Piplin has several interesting features: it provides polymorphic implementation of the standard Clojure library, along with a flow-typing and inference system that allows for libraries to define new numeric and structural types. Piplin also takes an atypical approach to embedding–it can actually produce hardware descriptions or Clojure functions without any performance penalty due to an innovative internal representation.
This talk will discuss the design of Piplin, focusing on how it leverages Clojure's polymorphic capabilities to provide an extremely flexible system for simulating and synthesizing hardware modules in Clojure.
Puppet is the most widely deployed open-source configuration management tool on the planet, written in Ruby. As deployments got bigger, people began demanding more of Puppet: store more data, store it more reliably, store it more quickly, and give us better ways to access it.
Thus, PuppetDB was born. It's an open-source, centralized storage system for Puppet users; it persists object graphs, key-value data, and time-series logging information. Ruby wouldn't cut it for us. Written in Clojure, it features a bespoke query language and compiler, exploits and embeds a wide variety of JVM libraries such as ActiveMQ and Jetty, uses a whole ton of Clojure libraries for things ranging from cheshire to ring to clojureql to slingshot and so on.
In this talk we'll discuss a few major topics: what PuppetDB does and how it does it, the experience of bringing Clojure to a Ruby shop (comparing and contrasting the toolchains), and things we learned from having thousands of non-developers consuming our Clojure code.
by Dan Hammer
Deforestation accounts for 15% of annual greenhouse gas emissions, more than the entire global transportation sector. We will all die if carbon emissions continue apace. Any viable effort to curb the rate of deforestation depends on open and transparent monitoring of forest clearing activity.
We have developed an algorithm to parse terabytes of NASA satellite imagery toward a tractable estimate of deforestation at 500-meter resolution, updated every 16 days. The algorithm is now the basis for Global Forest Watch, which will be released in April 2013 by the World Resources Institute.
We rely on Clojure and Cascalog to analyze and classify the spectral time series of each pixel in the humid tropics. A few off-shoot Clojure projects support the data processing, including lein-emr to manage an Amazon Web Services cluster and cartodb-clj to interact with a large-scale spatial database directly from the Clojure environment.
by Chas Emerick
Friend is "an extensible authentication and authorization library for Clojure Ring web applications and services".
We'll take a look at Friend's overall design and how you can use it to model and implement authentication and authorization for your app within the Ring tradition. We'll also go beyond well-worn paths like interactive form login and role-based authorization to see how Friend may be extended to implement things like multi-factor authentication, phishing prevention, and arbitrary authorization schemes.
LLVM is a compiler toolkit for developing native languages. With companies from NVidia, to Apple pouring resources into this project, how can we leverage these libraries in Clojure?
In this talk, I will show my work writing a compiler in Clojure that uses LLVM for code generation. This project is known as clojure-py2. This from-the-ground re-write of clojure-py uses LLVM to create native (machine-code) Python extension modules on the fly. The resulting code is not only faster than python, but with proper type hints can approach the speed of ClojureScript and Clojure.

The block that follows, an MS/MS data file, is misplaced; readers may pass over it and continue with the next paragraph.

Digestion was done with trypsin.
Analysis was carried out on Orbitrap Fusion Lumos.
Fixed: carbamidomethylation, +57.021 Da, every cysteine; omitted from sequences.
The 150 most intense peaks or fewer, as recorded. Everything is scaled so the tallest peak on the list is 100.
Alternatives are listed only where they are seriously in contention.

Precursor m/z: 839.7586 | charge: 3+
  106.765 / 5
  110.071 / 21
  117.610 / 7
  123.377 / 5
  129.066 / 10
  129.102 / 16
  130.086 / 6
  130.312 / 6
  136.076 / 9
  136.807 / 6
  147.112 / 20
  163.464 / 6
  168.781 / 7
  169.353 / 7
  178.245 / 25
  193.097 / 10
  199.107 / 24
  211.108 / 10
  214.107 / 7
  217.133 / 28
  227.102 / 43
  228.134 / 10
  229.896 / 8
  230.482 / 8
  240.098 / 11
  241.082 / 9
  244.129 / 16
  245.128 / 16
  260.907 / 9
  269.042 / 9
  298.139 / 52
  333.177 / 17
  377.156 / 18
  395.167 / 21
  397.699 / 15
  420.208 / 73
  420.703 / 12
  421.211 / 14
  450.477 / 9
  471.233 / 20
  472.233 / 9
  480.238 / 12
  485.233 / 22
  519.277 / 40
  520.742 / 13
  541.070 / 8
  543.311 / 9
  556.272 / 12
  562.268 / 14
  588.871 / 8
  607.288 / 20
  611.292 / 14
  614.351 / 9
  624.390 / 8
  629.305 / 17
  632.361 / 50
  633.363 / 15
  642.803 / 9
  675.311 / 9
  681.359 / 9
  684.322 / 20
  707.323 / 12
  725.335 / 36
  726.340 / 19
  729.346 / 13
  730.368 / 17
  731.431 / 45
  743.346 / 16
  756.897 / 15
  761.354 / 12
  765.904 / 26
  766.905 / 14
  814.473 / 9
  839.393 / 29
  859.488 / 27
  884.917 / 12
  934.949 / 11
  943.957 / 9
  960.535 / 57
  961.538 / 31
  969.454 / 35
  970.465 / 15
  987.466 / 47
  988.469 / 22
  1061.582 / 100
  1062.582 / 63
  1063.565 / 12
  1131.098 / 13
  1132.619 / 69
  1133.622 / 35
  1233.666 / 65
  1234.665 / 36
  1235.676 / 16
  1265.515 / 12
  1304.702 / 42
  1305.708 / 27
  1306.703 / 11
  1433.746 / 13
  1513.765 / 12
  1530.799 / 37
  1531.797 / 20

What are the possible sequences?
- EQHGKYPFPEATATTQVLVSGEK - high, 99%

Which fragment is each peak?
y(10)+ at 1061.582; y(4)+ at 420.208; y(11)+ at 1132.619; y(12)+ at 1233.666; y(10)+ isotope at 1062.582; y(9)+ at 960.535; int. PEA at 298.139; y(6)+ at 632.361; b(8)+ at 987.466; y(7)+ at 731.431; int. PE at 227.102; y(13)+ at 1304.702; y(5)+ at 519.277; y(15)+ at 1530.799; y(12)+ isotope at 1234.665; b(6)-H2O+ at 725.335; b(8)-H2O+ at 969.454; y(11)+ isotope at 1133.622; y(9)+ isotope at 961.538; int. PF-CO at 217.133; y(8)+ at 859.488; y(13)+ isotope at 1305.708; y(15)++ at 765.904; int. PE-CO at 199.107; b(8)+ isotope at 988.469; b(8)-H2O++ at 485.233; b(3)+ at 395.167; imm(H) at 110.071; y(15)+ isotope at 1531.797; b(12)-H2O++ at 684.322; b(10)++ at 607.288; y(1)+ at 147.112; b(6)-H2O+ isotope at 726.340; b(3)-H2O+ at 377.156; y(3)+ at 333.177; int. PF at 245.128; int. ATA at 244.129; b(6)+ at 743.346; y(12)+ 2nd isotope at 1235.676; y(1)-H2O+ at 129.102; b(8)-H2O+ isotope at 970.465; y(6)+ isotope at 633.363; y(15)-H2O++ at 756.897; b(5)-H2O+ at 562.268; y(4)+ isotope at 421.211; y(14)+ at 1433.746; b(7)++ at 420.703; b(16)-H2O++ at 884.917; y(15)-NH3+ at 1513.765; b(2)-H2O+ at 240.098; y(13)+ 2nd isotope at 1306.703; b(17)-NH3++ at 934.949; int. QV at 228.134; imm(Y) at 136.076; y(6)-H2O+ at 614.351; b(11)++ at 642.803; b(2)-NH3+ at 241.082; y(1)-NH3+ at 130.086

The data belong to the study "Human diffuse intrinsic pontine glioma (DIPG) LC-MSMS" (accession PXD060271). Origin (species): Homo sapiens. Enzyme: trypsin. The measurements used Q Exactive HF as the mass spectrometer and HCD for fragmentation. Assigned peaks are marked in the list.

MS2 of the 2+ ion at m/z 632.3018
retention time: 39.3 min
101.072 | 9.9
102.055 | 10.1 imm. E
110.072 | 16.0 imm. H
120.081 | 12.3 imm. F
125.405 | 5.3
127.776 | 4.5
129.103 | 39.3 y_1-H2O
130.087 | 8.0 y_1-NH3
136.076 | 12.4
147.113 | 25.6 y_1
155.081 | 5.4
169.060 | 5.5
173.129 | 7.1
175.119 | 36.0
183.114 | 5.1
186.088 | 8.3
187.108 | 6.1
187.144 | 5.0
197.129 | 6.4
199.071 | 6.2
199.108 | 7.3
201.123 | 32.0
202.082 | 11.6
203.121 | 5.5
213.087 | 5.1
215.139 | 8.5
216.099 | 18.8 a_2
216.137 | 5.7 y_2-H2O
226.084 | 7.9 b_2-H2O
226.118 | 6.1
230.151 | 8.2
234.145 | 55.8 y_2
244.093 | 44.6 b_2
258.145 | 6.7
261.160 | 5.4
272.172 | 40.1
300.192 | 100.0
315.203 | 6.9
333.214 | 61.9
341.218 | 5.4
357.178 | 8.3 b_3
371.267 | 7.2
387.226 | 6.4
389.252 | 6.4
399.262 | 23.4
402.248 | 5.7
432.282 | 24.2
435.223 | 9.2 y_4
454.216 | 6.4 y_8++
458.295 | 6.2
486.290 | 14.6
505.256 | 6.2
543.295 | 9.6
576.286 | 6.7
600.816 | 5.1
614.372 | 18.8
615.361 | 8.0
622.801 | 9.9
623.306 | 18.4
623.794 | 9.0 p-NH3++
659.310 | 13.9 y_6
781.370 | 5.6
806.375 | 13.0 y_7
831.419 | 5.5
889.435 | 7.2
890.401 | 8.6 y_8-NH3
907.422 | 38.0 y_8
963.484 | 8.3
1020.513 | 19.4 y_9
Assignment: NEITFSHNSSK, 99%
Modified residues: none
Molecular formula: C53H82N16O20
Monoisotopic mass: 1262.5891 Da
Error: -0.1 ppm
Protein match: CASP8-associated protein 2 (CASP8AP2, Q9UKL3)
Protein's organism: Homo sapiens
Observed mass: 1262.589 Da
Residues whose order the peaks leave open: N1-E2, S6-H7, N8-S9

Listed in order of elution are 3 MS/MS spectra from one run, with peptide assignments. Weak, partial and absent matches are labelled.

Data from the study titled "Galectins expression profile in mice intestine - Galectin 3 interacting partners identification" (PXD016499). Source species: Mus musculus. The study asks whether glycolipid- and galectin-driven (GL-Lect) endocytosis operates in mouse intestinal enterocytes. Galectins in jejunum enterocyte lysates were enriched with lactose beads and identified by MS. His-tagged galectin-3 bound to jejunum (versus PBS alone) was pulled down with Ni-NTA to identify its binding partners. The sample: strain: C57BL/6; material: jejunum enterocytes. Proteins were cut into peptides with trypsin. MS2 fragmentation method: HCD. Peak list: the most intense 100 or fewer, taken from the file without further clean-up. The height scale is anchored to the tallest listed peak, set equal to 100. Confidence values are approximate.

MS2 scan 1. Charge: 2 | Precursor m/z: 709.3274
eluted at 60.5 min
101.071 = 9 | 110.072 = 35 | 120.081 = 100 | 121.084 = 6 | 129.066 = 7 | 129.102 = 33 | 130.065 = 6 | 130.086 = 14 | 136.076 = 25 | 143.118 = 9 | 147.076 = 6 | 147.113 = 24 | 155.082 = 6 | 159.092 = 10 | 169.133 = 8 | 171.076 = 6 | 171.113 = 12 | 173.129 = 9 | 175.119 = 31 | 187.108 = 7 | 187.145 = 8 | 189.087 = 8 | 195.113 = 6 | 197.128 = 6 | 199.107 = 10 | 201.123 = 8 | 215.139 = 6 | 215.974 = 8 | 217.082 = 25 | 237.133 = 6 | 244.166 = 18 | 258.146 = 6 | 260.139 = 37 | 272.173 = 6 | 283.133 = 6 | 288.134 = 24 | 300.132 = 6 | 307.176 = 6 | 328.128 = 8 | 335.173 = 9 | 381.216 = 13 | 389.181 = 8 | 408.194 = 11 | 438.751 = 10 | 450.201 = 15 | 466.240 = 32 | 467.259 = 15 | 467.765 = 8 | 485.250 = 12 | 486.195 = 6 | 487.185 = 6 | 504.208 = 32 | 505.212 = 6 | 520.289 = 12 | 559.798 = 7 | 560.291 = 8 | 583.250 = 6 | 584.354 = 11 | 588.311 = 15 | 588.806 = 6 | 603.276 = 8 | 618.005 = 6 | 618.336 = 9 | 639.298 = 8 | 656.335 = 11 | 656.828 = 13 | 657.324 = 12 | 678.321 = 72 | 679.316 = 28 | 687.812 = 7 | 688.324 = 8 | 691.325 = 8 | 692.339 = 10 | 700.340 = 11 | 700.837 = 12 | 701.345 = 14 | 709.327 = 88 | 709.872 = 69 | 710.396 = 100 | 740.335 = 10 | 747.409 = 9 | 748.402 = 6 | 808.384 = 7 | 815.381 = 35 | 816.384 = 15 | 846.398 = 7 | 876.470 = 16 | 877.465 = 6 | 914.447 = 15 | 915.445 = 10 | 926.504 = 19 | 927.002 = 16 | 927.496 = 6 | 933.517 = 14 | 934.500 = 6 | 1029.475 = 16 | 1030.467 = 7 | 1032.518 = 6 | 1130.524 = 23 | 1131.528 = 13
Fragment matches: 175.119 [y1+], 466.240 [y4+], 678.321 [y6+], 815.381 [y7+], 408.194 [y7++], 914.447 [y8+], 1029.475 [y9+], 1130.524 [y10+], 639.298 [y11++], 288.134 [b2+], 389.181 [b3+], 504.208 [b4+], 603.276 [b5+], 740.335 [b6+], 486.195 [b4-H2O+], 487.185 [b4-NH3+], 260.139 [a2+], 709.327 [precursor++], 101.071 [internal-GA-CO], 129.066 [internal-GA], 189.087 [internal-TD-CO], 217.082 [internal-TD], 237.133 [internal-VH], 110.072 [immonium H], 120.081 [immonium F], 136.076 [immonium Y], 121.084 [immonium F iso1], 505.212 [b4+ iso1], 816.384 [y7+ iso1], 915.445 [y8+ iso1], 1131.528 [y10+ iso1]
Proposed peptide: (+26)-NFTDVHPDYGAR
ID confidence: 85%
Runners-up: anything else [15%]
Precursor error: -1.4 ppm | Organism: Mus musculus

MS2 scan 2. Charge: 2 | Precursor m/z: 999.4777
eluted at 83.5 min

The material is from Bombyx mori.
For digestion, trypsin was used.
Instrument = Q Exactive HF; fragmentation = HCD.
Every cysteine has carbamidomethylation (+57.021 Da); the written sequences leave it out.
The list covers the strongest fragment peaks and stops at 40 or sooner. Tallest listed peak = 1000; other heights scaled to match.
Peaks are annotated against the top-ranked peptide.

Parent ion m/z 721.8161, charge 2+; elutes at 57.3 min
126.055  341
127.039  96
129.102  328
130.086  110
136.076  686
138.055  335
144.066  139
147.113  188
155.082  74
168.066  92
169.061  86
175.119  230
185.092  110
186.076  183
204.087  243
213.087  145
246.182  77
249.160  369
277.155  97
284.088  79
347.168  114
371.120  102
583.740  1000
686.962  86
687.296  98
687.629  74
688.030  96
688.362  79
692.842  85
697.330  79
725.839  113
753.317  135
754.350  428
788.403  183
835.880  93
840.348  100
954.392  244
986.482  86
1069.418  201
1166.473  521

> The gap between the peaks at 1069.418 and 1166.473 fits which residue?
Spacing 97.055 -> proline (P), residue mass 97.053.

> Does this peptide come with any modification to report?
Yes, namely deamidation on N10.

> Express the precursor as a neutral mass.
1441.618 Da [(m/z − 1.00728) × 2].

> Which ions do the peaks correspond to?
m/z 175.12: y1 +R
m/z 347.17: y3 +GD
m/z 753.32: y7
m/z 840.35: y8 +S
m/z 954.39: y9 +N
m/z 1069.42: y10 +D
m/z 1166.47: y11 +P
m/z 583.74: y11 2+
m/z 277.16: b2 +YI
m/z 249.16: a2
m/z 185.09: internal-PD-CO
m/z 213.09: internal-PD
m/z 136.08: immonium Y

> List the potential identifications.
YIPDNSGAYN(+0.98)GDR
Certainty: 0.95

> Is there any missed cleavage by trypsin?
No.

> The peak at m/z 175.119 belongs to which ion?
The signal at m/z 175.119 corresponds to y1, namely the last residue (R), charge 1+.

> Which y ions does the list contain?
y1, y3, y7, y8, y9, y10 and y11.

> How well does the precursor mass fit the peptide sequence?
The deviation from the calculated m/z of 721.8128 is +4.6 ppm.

Running Clojure on Python opens up new areas to explore. Systems like the Raspberry Pi are often too memory constrained to run a JVM language. Python fills this gap by running closer to the metal, while also providing an extremely rich set of libraries to pull from.
Clojure's targeting of the JVM makes a vast array of libraries readily available. However, this dependency puts certain platforms, such as iOS mobile devices, out of reach. With the advent of cross-compilation approaches such as ClojureScript, these limitations are starting to lessen. This talk will focus on clojure-scheme, a recent fork of the ClojureScript compiler that translates Clojure code to Scheme code. In combination with the mature and robust Gambit Scheme compiler, it now becomes possible to compile this Schemified Clojure code to raw C. This talk will show how to use this trick to perform stunning feats never seen before, such as creating tiny and efficient executables or running Clojure code natively on iOS with full access to Objective-C libraries. We will also look behind the curtain and see the semantic similarities between Scheme and Clojure that make this technique straightforward, as well as the differences that pose more difficulty.
The relational programming model provided by core.logic frees developers from the impedance mismatch, and other limitations of Object Relational Mapping systems (ORMs). This allows for massive gains in write speed and schema flexibility, avoids the rigidity of a single entity-relationship model and artifical notions like object identity, and greatly reduces the complexities of modeling time and change.
By extending core.logic defrel/fact we were able to define a set of relations that worked both with core.logic, and also mapped naturally to SQL tables. A single data model was used to build our rule system for identifying malware behavior, as well as being the schema for our analysis and correlation database which is served up via a Clojure web app.